A Methodology for Integrative Documentation and Characterization of Culturally Important Statues to Support Seismic Analysis

  • Christine E. Wittich
  • Tara C. Hutchinson
  • Richard L. Wood
  • Falko Kuester
Part of the Lecture Notes in Computer Science book series (LNCS, volume 7616)

Abstract

Motivated by observations from recent earthquakes, and in an effort to understand the seismic response of culturally important statues, a methodology is proposed for an integrative approach to document culturally important statues, which combines both engineering parameters and visualization. Documentation includes surface and material, geometric and visual, and boundary condition surveys as well as three dimensional digital reconstructions. Reconstruction facilitates attainment of geometric and mass properties using data from terrestrial laser scanning and structure-from-motion three dimensional reconstruction. The proposed methodology is applied to a representative number (24) of statues in Florence, Italy using a field survey in 2011. The majority of the statues are determined to be freestanding on rough pedestals with high aspect ratios and limited motion restriction. Using the documentation and simplified characterization obtained from these studies, it is envisioned that the seismic vulnerability and response of statues may be estimated, knowing the statues’ locations and anticipated earthquake demands at the site (building or free-field).

Keywords

cultural heritage diagnostics laser scanning structure from motion statues 

Preview

Unable to display preview. Download preview PDF.

Unable to display preview. Download preview PDF.

References

  1. 1.
    Grezzi, G.: Death toll rises to 15 in quake-struck Italy, Vancouver Sun (May 29, 2012)Google Scholar
  2. 2.
    Rossetto, T., et al.: The Emilia Earthquake of May 20, 2012, University College London (2012) Google Scholar
  3. 3.
    Vatican Insider Staff: Virgin Mary statue kills parish priest in Italian earthquake. Vatican Insider (June 15, 2012) Google Scholar
  4. 4.
    Wittich, C.E., Hutchinson, T.C., Wood, R.L., Kuester, F.K.: Survey and Characterization of Culturally Important Statues in Florence, Italy. SSRP: University of California, San Diego (2012)Google Scholar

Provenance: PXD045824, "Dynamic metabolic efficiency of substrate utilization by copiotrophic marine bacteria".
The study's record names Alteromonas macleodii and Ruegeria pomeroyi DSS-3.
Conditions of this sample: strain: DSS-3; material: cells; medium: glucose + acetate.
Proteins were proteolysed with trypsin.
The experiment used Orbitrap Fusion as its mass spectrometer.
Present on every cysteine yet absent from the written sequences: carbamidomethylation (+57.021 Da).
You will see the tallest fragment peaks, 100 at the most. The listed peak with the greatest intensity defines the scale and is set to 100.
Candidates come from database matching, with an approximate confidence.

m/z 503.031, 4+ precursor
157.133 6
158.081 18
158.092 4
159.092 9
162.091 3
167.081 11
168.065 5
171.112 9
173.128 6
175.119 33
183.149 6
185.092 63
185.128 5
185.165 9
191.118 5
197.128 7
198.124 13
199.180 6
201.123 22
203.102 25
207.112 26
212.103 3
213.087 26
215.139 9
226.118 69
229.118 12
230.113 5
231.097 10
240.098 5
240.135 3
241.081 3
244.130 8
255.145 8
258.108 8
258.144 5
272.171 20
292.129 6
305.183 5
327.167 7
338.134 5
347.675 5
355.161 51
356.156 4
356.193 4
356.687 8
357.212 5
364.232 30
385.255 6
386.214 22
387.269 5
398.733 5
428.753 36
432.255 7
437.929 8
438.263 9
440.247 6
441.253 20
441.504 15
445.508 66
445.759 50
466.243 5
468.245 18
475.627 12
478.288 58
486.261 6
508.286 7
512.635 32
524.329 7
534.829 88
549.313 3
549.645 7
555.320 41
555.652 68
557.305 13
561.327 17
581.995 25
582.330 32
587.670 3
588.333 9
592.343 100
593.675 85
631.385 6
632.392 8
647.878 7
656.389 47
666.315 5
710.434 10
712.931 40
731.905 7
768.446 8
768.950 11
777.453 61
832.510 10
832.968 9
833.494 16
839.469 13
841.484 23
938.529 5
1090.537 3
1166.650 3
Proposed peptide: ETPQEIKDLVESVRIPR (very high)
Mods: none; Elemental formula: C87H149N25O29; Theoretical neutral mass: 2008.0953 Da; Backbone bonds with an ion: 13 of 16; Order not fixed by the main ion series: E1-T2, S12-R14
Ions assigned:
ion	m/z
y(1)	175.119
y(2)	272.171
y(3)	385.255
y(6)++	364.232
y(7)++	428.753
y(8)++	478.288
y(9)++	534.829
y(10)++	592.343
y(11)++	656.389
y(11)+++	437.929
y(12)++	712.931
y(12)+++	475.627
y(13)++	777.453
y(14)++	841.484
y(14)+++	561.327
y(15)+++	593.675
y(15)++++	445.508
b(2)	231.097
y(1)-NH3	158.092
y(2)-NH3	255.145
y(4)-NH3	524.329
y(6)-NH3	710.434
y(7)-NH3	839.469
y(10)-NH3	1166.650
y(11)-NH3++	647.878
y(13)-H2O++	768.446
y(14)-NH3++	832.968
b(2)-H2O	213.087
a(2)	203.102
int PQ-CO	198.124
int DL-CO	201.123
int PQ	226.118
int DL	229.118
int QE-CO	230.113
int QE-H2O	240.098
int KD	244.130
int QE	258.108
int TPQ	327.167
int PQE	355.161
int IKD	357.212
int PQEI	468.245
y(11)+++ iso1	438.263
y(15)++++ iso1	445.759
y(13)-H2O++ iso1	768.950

5. 5.
    Nigbor, R.L.: Analytical/experimental evaluation of seismic mitigation measures for art objects. Thesis (Ph. D.), University of Southern California (1989)Google Scholar
  6. 6.
    Levoy, M.: The Digital Michelangelo Project. Computer Graphics Forum. 18, xiii (1999)Google Scholar
  7. 7.
    Heinz, G., Pharaoh Pepi, I.: documentation of the oldest known life-size metal sculpture using laser scanning and photogrammetry. In: Proc. of the CIPA WG6 Int. Workshop on Scanning on Cultural Heritage Recording (2002)Google Scholar
  8. 8.
    Tsakiri, M., Ioannidis, C., Carty, A.: Laser scanning issues for the geometrical recording of a complex statue. In: 6th Conference ‘Optical 3D Measurements Techniques’, Zurich, Switzerland (2003)Google Scholar
  9. 9.
    Wood, R., Hutchinson, T., Wittich, C., Kuester, F.: Characterizing Cracks in the Frescoes of Sala Degli Elementi within Florence’s Palazzo Vecchio. In: Ioannides, M., Fritsch, D., Leissner, J., Davies, R., Remondino, F., Caffo, R. (eds.) EuroMed 2012. LNCS, vol. 7616, pp. 776–783. Springer, Heidelberg (2012)Google Scholar
  10. 10.
    Faro: FARO Laser Scanner Focus 3D: Features, Benefits, & Technical Specifications. FARO Technologies, Inc., Lake Mary (2011) Google Scholar
  11. 11.
  12. 12.
  13. 13.
    Kazhdan, M., Bolitho, M., Hoppe, H.: Poisson Surface Reconstruction. In: Proceedings of the Eurographics Symposium on Geometry Processing, Sardinia, Italy (2006)Google Scholar

Copyright information

© Springer-Verlag Berlin Heidelberg 2012

Authors and Affiliations

  • Christine E. Wittich
    • 1
  • Tara C. Hutchinson
    • 1
  • Richard L. Wood
    • 1
  • Falko Kuester
    • 1
  1. 1.Department of Structural EngineeringUniversity of California San DiegoLa JollaUSA

Personalised recommendations